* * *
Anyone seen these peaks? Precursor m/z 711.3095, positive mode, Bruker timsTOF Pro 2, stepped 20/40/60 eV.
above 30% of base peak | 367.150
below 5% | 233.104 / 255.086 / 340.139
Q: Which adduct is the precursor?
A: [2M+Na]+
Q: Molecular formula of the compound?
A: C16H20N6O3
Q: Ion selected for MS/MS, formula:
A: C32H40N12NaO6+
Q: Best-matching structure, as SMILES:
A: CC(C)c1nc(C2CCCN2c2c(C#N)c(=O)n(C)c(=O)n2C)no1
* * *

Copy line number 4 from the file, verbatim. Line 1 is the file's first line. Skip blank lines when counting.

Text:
Q: Which adduct is the precursor?